Posted by Andrea Mauro on June 7, 2017
Design a ROBO infrastructure. Part 4: HCI solutions

2-nodes hyperconverged solution

As written in the previous post, for ROBO scenario the most interesting HCI (Hyper-Converged Infrastructure) configuration is a two nodes configuration, considering that two nodes could be enough to run dozen VMs (or also more).

For this reason, not all hyperconverged solutions could be suitable for this case (for example Nutanix or Simplivity need at least 3 nodes). And is not simple scale down an enterprise solution to a small size, due to the architecture constraints.

Actually, there are some interesting products specific for HCI in ROBO scenario:

  • VMware Virtual SAN in a 2 nodes clusters
  • StarWind Virtual Storage Appliance
  • StorMagic SvSAN

StarWind Virtual SAN overall architecture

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Posted by Andrea Mauro on March 30, 2017
Design a ROBO infrastructure (Part 3): Infrastructure at remote office side

Design a ROBO scenario must match finally the reality of the customers’ needs, its constraints but also the type of workload and the possible availability solutions of them.

Logical design of a ROBO scenario

When can found the different type of approaches:

  • No server(s) at
  • Few servers (that maybe can fail)
  • Some servers with “relaxed” availability requirements
  • Some servers with reasonable availability

Let’s analyze each of them.

Design a ROBO scenario must match finally the reality of the customers’ needs, its constraints but also the type of workload and the possible availability solutions of them.

Hyper-Converged Infrastructure structure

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Posted by Andrea Mauro on February 24, 2017
Design a ROBO infrastructure (Part 2): Design areas and technologies

In the previous post, we have explained and described business requirements and constraints in order to support design and implementation decisions suited for mission-critical applications, considering also how risk can affect design decisions.

Now we will match the following technology aspects to satisfy design requirements:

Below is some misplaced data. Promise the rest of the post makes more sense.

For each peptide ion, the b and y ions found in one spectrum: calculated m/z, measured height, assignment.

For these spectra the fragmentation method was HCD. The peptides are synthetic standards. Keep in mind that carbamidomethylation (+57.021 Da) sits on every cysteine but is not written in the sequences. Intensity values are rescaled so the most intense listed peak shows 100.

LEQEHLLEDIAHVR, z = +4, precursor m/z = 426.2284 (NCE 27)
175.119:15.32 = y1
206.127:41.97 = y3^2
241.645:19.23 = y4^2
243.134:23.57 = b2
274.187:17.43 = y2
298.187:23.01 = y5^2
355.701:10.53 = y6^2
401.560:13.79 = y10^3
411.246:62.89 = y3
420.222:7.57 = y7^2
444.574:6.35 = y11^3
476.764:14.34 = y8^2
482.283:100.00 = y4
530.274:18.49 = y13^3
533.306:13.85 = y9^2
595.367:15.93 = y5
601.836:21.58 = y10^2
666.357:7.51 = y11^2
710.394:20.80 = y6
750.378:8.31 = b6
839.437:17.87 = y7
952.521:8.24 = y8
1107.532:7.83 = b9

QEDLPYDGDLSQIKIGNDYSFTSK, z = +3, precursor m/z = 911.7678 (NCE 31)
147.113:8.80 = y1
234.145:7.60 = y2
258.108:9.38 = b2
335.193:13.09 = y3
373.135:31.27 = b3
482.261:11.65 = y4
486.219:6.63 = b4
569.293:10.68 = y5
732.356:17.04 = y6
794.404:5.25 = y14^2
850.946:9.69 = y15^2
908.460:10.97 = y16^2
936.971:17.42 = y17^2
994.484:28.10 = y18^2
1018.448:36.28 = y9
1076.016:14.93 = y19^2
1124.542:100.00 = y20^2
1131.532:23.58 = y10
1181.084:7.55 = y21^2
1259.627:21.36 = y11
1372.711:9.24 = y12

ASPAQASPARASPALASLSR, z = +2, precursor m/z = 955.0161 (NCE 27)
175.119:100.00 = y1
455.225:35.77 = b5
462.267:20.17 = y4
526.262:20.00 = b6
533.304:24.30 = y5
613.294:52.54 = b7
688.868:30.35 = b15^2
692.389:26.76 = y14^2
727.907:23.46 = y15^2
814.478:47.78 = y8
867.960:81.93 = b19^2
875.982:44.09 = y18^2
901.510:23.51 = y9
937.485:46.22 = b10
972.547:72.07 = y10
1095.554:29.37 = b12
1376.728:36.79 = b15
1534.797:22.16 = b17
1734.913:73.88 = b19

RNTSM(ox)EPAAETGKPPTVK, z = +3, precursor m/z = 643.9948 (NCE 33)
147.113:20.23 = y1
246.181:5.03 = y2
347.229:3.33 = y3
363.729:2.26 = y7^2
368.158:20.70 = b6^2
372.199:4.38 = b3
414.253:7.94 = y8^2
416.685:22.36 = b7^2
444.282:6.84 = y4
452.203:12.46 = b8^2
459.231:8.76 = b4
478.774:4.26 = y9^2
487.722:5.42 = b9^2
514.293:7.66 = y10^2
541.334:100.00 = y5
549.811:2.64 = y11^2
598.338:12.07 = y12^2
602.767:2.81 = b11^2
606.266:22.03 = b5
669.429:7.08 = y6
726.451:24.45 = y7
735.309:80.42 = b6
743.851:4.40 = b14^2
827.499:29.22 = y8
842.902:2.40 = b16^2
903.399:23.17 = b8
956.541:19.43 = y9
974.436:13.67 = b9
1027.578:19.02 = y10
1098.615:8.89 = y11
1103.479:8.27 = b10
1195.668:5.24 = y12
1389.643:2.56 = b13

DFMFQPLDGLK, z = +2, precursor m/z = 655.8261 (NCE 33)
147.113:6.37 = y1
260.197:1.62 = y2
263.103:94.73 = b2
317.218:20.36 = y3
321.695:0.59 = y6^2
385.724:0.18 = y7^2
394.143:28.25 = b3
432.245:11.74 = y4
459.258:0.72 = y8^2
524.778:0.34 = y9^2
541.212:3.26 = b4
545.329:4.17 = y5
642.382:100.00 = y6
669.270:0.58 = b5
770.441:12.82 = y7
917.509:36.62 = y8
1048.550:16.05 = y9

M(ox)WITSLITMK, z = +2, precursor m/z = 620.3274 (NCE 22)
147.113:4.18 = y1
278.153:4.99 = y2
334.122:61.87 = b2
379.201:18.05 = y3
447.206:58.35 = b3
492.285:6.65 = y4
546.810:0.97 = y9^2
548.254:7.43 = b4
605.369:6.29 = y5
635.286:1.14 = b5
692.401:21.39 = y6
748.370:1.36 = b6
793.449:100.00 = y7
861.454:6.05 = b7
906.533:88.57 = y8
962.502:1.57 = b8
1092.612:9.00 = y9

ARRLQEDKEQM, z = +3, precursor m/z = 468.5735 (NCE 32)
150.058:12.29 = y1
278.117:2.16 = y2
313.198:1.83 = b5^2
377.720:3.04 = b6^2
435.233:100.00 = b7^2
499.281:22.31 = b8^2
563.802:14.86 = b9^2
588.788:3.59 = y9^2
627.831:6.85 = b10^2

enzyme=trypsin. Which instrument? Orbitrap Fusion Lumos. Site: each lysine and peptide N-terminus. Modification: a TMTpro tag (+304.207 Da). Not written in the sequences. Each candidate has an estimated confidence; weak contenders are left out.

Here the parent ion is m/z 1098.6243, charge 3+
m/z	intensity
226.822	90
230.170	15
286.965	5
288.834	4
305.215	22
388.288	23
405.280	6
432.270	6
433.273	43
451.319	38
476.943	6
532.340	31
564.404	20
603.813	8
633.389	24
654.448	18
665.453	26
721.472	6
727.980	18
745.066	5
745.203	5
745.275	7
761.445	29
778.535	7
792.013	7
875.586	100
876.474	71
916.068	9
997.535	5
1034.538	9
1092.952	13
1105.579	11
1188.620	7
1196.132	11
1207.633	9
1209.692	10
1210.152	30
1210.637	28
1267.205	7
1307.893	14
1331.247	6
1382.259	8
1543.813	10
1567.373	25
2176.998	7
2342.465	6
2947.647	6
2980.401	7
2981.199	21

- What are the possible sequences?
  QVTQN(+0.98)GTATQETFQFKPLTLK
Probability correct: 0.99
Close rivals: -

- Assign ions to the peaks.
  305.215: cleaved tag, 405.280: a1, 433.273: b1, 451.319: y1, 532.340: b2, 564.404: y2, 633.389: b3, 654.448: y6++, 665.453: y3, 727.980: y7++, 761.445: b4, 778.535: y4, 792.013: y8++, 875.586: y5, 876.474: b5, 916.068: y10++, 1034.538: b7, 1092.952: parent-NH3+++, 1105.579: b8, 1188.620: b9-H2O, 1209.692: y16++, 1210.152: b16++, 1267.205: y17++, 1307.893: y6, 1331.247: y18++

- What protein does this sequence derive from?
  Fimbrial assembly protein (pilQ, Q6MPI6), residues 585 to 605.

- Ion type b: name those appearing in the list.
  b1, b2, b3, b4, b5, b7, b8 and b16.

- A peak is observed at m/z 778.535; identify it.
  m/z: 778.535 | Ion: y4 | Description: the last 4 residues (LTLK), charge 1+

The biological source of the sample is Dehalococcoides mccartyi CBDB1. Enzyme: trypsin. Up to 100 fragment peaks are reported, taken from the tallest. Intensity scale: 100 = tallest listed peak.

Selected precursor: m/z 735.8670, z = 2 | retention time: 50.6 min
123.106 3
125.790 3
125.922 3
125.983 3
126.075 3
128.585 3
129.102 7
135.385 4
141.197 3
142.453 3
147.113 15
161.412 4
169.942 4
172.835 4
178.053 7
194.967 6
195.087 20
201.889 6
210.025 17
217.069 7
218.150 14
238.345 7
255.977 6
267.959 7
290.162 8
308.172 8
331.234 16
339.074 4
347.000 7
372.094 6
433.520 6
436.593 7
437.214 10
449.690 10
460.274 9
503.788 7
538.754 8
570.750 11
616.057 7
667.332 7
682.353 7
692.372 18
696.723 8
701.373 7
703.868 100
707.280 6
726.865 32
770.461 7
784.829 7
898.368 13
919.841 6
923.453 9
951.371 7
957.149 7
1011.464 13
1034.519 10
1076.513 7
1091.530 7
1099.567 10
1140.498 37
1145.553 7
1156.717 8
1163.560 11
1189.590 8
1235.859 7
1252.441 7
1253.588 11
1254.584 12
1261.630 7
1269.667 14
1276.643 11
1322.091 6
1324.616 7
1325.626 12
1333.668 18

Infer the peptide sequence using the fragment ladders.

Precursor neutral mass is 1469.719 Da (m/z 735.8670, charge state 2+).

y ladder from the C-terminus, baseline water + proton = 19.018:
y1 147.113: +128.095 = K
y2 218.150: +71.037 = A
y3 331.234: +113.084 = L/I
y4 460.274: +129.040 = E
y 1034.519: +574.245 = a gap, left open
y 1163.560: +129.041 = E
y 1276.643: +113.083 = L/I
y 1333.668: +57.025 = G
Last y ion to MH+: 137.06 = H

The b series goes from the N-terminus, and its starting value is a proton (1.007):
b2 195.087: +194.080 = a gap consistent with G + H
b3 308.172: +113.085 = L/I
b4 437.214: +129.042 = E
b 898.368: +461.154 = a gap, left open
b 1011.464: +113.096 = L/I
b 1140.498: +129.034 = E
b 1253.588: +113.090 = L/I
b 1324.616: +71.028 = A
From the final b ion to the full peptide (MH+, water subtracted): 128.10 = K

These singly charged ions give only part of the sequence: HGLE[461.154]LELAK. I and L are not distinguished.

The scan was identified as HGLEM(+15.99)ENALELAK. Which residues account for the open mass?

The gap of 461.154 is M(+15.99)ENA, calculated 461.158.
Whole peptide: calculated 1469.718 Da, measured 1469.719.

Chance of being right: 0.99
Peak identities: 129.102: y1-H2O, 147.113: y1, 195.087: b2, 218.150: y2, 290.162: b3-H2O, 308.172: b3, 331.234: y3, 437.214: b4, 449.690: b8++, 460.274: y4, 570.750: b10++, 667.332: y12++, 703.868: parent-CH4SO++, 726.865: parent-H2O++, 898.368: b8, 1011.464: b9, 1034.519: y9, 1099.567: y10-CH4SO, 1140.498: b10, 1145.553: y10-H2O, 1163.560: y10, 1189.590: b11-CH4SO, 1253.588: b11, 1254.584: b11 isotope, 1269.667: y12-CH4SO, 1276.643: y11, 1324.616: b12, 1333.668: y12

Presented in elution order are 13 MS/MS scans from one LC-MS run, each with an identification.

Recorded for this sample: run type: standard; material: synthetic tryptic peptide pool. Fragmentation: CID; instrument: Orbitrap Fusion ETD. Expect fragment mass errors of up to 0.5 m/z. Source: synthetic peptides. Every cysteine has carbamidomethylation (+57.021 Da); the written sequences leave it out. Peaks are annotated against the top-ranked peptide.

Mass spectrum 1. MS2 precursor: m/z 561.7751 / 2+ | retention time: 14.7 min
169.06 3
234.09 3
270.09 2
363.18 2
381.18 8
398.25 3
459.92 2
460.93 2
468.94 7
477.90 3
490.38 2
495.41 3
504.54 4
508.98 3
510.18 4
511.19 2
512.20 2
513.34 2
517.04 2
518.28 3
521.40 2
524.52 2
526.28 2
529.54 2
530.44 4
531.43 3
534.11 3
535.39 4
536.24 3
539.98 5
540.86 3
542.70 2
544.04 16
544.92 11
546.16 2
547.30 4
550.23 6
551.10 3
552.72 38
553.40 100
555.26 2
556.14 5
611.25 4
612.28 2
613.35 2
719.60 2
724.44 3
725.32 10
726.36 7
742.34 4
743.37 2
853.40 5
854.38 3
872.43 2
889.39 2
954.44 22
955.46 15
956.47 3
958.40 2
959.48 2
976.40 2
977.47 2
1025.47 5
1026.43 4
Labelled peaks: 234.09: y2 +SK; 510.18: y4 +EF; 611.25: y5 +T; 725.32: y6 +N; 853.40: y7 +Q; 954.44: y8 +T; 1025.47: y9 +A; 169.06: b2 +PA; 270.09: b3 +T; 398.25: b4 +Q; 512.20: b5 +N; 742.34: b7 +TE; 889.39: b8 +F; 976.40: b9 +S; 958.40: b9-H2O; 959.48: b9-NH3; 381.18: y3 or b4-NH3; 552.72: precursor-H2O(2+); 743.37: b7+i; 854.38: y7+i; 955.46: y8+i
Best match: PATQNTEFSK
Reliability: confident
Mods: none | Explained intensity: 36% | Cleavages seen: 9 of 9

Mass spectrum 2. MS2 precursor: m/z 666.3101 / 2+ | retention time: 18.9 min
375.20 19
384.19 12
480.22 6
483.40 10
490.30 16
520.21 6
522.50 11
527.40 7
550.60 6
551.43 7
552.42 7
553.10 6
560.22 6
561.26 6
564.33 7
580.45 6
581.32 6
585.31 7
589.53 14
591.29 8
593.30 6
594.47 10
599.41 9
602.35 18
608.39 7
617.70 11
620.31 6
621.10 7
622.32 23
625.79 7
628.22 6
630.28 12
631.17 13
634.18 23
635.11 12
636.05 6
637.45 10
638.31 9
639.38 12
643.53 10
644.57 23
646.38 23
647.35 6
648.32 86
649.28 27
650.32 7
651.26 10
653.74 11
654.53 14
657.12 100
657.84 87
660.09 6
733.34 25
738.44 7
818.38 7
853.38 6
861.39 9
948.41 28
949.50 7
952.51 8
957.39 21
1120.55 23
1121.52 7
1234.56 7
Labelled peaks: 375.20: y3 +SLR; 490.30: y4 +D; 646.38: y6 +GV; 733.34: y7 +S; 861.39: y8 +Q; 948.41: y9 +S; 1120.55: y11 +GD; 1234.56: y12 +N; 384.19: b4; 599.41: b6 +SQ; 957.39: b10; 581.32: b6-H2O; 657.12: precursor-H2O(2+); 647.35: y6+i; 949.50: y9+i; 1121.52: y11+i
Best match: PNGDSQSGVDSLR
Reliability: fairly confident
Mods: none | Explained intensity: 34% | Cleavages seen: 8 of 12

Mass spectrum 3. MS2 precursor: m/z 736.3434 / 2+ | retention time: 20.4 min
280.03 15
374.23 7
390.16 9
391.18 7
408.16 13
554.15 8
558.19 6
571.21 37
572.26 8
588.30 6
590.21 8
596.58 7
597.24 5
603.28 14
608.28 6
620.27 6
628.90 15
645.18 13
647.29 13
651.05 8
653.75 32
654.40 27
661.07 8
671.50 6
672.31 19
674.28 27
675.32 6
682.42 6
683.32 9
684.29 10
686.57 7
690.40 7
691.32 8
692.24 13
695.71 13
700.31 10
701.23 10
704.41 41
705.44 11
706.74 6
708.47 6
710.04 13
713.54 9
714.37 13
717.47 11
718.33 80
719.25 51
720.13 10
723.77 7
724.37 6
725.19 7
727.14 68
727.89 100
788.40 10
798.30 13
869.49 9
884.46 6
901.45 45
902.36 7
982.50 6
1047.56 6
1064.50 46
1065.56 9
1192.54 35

• Availability
  • Manageability
  • Performance and scaling
  • Recoverability
  • Security
  • Risk and budget management

ROBO Design areas and technologies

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Posted by Andrea Mauro on January 25, 2017
Design a ROBO (Part 1): Introduction and high-level design

What is a ROBO scenario?

A Remote Office / Branch Office (ROBO) is an office located in a different site or a remote geographical area from another office (usually the headquarter or the main office). Several organizations have one (or more) main office, as well as remote offices in another city, country or continent.

Many organizations today have in each remote office some local IT infrastructure, usually for data locality, but also for service local services.

ROBO scenario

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Posted by Mike Preston on January 17, 2017
PowerShell ROBO

Picture this – you are a systems administrator working at a major banking institution.   The security team walks into your office and lets you know that a major update needs to be applied to all of the servers within the institution – not a problem for most organizations, but in the case of a bank, you could have hundreds if not thousands of remote and branch offices.  Sure, we can write scripts to copy out the update files and even execute them remotely from our head office – but the problem most ROBO scenarios are ever-changing – with new offices being created and others closing down all the time.  Keeping track of server names, IP schemes, etc. can be quite a time-consuming process.  Naturally, we want the same updates, patches, and fixes to be deployed everywhere, in the same manner, in order to provide consistency – so having this up to date list available when we need it is key to driving success within our environment.

cmdlet run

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